Summer is finally here! Get ready to celebrate sunny days with picnics and delicious Bordeaux Wines.
Food
July 28, 2017

Summer is finally here! Get ready to celebrate sunny days with picnics and delicious Bordeaux Wines.

Have you ever encountered this scenario? You have invited friends over for a meal but then get stuck at the office (or the beach) and run out of time to cook?

Don’t worry! We’ve got you covered. Summer is a particularly good season for impromptu dinner parties – whether outdoor or indoor – and today we’ll give you a ‘cheat sheet’ for planning the perfect charcuterie and cheese spread, paired with some delicious and affordable Bordeaux wines, of course!

Charcuterie originated as a method of preserving meats (especially, but not limited to, pork and offal) long after they would have otherwise gone bad. The term encompasses pâtés, terrines, saucisson, rillettes, and many other preserved meat products. Today, charcuterie remains the perfect choice for a ‘French picnic’ since it eliminates the need for cooking, and won’t spoil quickly even if left out in the hot summer sun.

When it comes to which charcuterie and cheeses to buy for your picnic, we’re going to provide you with a general shopping list since specific products / brands will depend on availability at your local cheesemonger, butcher, or grocery store.

We’ll start with the most potentially controversial item on your shopping list first: pâté. Not everyone loves pâtés, but you really need at least one for a proper French charcuterie spread. We like to believe that even your guests who think they don’t like pâté may be surprised once they taste a really good one. Pâté de campagne, or “country terrine,” tends to be a crowd-pleaser since its rustic preparation and minimal amount of liver (compared to other pâtés) make it more easily acceptable to even skeptical palates.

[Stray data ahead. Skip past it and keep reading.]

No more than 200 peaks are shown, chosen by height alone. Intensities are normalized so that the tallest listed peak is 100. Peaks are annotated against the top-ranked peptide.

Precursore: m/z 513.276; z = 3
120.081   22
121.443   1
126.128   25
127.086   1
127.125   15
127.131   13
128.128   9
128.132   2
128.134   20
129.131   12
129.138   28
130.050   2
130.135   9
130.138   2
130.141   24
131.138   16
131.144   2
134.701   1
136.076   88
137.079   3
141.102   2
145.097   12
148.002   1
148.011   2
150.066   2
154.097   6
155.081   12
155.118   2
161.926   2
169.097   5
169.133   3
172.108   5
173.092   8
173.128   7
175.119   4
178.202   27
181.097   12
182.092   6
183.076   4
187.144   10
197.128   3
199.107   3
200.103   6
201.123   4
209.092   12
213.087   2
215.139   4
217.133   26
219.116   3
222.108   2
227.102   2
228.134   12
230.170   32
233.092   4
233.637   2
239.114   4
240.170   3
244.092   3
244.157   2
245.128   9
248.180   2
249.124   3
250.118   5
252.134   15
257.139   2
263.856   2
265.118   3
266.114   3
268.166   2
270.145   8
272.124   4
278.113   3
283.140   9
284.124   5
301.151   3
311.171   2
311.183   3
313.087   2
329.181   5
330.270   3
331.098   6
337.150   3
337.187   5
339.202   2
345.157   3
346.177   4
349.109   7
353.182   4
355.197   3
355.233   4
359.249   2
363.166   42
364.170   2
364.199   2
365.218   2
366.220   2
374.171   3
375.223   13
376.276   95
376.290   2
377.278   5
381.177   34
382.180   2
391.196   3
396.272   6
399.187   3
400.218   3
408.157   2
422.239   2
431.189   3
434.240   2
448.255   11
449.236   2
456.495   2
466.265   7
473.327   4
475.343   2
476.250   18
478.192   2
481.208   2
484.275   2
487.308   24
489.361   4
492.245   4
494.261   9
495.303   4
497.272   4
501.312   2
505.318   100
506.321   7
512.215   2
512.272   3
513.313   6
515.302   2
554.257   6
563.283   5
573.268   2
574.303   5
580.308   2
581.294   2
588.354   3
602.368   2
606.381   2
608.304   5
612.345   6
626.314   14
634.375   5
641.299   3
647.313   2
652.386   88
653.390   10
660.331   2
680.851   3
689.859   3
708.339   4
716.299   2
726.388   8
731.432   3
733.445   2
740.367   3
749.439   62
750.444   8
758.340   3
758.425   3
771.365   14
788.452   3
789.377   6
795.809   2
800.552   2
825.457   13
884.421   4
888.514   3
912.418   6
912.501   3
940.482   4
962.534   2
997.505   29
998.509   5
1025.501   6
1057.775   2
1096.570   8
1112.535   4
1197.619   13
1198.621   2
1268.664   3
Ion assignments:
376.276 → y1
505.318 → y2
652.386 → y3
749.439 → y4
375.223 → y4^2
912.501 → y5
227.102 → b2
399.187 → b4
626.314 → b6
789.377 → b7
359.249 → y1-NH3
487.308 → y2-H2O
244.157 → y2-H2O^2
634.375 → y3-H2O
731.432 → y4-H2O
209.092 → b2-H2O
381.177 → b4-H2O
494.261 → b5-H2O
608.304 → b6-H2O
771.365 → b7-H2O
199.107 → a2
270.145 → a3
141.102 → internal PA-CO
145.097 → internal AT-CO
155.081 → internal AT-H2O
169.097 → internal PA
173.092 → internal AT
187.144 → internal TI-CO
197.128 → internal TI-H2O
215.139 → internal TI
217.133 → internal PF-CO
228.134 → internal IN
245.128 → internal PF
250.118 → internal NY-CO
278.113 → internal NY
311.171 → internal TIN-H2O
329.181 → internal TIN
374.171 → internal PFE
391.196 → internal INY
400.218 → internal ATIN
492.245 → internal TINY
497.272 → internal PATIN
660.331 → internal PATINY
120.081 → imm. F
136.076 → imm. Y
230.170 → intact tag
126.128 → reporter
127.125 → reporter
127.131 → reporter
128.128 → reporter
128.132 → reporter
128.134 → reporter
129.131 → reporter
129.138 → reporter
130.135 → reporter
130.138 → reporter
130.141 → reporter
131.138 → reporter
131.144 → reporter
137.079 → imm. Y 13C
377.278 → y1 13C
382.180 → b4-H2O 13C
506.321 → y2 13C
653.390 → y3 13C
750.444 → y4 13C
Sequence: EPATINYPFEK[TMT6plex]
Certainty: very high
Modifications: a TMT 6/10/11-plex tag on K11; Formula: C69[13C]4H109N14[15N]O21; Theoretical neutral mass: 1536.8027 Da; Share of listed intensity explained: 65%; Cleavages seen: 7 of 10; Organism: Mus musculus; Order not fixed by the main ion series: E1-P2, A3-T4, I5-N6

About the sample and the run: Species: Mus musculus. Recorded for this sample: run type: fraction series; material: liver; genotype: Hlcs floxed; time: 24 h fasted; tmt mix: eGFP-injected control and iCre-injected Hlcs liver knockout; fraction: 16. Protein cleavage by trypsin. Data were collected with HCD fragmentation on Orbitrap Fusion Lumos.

Saucisson sec, a thick, dry, cured sausage, is similar to – and, in a pinch, could be replaced by – salami or summer sausage and is the second item on our list due to its omnipresence at any French picnic. Saucisson sec is made primarily – or entirely – from pork, but regional varieties abound and can include garlic, black pepper, or even fruits, nuts, cheeses, or types of liquor. If you want a third meat option to complement your pâté and saucisson sec, you could consider duck rillettes or thinly sliced cured ham.   

Now that you have a few meats on your charcuterie board, you’ll want to offer a variety of different cheese styles:  one or two semi-firm or firm cheeses and at least one soft cheese. Manchego is a firm sheep’s milk cheese with the ability to pair nicely with many different cured meats. Chèvre (a goat’s milk cheese) is a good soft cheese choice, especially when paired with firmer cured meats such as saucisson sec.

Cornichons, the classically French, small, tart, pickled gherkins, are a wonderful addition to any charcuterie spread, if you can find them, although almost any sort of pickle will do the trick of ‘resetting’ your palate between rich bites of cheese and cured meat. Finally, a good baguette is practically a must (although any rustic, freshly-baked bread will do in a pinch) and some French mustard is highly recommended.

As for what to drink with this picnic feast, we have many recommendations for delicious, easily obtainable wines. First off, we propose a refreshing, dry white Bordeaux, such as 2012 Château de Sours (Bordeaux Blanc). Affordable and delicious, this wine has bright, lively citrus flavors laced with subtle oak that make it a perfect pairing with any young cheese.

Another good choice is 2009 Château Tour Léognan Blanc (Pessac-Léognan) — a richer, more full-bodied white with more evident oak. It shows an attractive combination of vibrancy and development – minerally with a fleshy palate and persistent, elegant flavors. It will work equally well with the chèvre and meats on your picnic platter.

If you’re looking for a red wine, look to the Right Bank – to the Côtes or Saint Emilion – for a Merlot dominant wine. One delightful suggestion is the 2011 Château La Raz Caman (Blaye Côtes de Bordeaux). Its layered flavors of plums and other red fruits along with hints of eucalyptus, tar, and leather aromas make it an ideal pairing for any cured meat.

Finally, if your budget is a bit more forgiving ($40+ retail), consider the 2013 La Mauriane (Puisseguin Saint-Emilion). Flavors of ripe black plums and cloves married with aromas of blackberries, wildflowers, vanilla and allspice make this complex red wine the perfect companion for pâté de campagne or almost any other rich cured meat.

Enjoy it with Bordeaux wines!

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